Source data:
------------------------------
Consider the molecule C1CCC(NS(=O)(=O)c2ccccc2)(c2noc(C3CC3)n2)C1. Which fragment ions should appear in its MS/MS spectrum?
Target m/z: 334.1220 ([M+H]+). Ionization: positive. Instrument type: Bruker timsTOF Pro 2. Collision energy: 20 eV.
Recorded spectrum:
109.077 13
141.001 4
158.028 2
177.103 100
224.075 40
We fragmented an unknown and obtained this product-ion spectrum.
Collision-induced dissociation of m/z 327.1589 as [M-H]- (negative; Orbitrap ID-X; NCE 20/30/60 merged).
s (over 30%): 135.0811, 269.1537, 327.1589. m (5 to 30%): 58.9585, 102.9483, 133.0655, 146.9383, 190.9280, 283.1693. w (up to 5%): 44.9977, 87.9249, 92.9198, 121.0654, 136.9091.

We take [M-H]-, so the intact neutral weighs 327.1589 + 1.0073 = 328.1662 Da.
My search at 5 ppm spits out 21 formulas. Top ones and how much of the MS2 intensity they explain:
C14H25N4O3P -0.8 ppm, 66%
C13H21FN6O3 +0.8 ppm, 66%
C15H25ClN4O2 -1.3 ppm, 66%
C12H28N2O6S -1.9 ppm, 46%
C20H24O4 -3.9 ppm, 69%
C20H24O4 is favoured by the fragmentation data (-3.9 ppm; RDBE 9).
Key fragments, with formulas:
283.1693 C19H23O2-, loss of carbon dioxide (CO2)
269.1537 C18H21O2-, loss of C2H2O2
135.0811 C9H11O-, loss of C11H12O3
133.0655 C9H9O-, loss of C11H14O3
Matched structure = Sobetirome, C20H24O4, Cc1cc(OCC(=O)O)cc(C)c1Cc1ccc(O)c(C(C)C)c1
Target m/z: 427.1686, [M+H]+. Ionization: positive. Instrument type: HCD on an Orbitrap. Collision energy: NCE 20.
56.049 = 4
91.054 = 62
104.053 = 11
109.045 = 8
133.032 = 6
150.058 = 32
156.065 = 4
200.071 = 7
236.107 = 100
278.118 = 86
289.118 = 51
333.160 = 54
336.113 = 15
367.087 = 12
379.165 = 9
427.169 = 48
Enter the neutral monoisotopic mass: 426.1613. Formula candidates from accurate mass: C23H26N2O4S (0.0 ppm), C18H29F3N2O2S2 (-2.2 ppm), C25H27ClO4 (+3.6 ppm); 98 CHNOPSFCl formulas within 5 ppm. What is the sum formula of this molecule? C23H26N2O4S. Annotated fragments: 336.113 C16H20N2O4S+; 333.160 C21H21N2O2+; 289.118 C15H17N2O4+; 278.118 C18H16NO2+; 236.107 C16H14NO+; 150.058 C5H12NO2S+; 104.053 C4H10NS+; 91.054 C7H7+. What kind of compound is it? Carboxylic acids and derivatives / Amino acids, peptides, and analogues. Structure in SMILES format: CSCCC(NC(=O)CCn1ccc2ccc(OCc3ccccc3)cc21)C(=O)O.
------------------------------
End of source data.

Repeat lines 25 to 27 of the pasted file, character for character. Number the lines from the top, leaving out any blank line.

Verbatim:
Matched structure = Sobetirome, C20H24O4, Cc1cc(OCC(=O)O)cc(C)c1Cc1ccc(O)c(C(C)C)c1
Target m/z: 427.1686, [M+H]+. Ionization: positive. Instrument type: HCD on an Orbitrap. Collision energy: NCE 20.
56.049 = 4